Monday, November 18, 2013

Review - The Rosie Project

Title: The Rosie Project
Author: Graeme Simsion
Publisher: Simon & Schuster (October 1, 2013)
Format: Softcover; Pgs 305
Genre: Fiction
Source: Amazon Vine

It all boils down to Occam’s Razor. The simplest answer is usually correct.

Don Tillman is wired differently, completely oblivious to social cues and tact. He is a geneticist at a distinguished university in Melbourne and he decided that it is time to find a wife. Thus, the Wife Project. Set in his ways, Professor Tillman does not set out in a usual manner. He has devised a questionnaire. Important qualifications include items like mathematical acuity, the ability to distinguish ice cream flavors, punctuality, non-smoker, non-drinker, a proper body mass index, etc. Obviously, not a standard dating profile. Then again, Don is not your average person.

After 250 or so responses, with no candidates, Don asks his best friend Gene, a world-class lothario, for help with the project. One day Rosie knocks on his door. Don is a bit taken aback since she fits no set perimeters. Maybe Gene knows more since he has a project of his own – involving bedding one woman from every country. To Don’s lack of experience, that makes Gene more aware of women.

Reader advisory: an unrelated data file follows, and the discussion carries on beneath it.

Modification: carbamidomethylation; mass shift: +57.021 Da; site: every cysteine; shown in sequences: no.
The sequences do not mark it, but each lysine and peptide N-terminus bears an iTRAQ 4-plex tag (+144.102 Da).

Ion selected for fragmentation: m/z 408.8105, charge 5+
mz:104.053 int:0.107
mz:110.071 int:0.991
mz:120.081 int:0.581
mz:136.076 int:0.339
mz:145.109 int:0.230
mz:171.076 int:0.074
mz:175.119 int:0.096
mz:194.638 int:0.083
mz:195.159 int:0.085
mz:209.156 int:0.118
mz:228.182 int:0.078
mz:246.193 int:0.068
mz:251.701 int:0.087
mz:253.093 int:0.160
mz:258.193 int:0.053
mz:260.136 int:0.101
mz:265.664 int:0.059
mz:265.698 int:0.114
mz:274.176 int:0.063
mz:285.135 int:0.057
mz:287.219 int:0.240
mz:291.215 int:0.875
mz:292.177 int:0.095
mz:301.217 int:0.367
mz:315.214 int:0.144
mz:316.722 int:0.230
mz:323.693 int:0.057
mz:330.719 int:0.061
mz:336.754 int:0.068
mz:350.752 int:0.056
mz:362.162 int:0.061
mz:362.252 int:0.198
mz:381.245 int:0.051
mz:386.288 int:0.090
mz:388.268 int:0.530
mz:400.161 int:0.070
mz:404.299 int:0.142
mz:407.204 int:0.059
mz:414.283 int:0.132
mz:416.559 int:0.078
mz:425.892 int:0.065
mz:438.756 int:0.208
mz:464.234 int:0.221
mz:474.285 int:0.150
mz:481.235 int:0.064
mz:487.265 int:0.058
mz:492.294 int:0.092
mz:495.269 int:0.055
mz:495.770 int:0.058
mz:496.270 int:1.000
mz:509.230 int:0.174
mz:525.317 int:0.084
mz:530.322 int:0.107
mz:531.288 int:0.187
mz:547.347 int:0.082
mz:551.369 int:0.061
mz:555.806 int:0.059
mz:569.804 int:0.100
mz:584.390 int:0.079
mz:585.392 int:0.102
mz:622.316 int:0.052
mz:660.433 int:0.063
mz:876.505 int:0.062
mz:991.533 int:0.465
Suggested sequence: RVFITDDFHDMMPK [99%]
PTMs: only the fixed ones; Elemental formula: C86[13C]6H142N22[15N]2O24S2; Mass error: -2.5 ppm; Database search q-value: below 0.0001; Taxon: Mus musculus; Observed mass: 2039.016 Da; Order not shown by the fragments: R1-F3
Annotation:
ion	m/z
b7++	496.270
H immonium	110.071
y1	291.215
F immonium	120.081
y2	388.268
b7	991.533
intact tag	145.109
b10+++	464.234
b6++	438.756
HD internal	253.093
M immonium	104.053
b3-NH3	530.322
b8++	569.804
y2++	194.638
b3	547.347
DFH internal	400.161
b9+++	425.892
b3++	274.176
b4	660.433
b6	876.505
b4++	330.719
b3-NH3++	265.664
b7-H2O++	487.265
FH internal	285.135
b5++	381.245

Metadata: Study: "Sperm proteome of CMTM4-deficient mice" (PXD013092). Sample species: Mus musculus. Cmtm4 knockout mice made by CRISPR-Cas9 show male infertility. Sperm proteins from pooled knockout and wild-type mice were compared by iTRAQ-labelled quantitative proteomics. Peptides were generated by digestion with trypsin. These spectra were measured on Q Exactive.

Turns out Rosie has a project of her own. The Dad Project. Rosie is convinced that her dad is not really her biological father and Don, being a geneticist, just might be able to help her.

Of course, that does not come out right away and as Don is trying to figure out how Gene would find Rosie to be “wife material”, Rosie is becoming more obsessed with finding dear old dad and Don is becoming infatuated - since falling in love and empathy is not on his Autism Spectrum capability wheel.

Thus begins their humorous odyssey of tracking down and DNA testing the possible men that could be Rosie’s father. Don trying desperately to figure out a complicated world that involves emotions and love. Gene and his wife Claudia trying to find a common ground and the Dean of the University coming to the end of her rope.

You will laugh, especially at the part involving the skeleton from the anatomy department; you will become frustrated, and you will begin comparing people that you have met with Don. I do not know if you will become more empathetic to Don’s plight or not, but you just might see the world involving a Standardized Meal System and to the minute scheduling a bit differently. Much like Don has to see his world differently.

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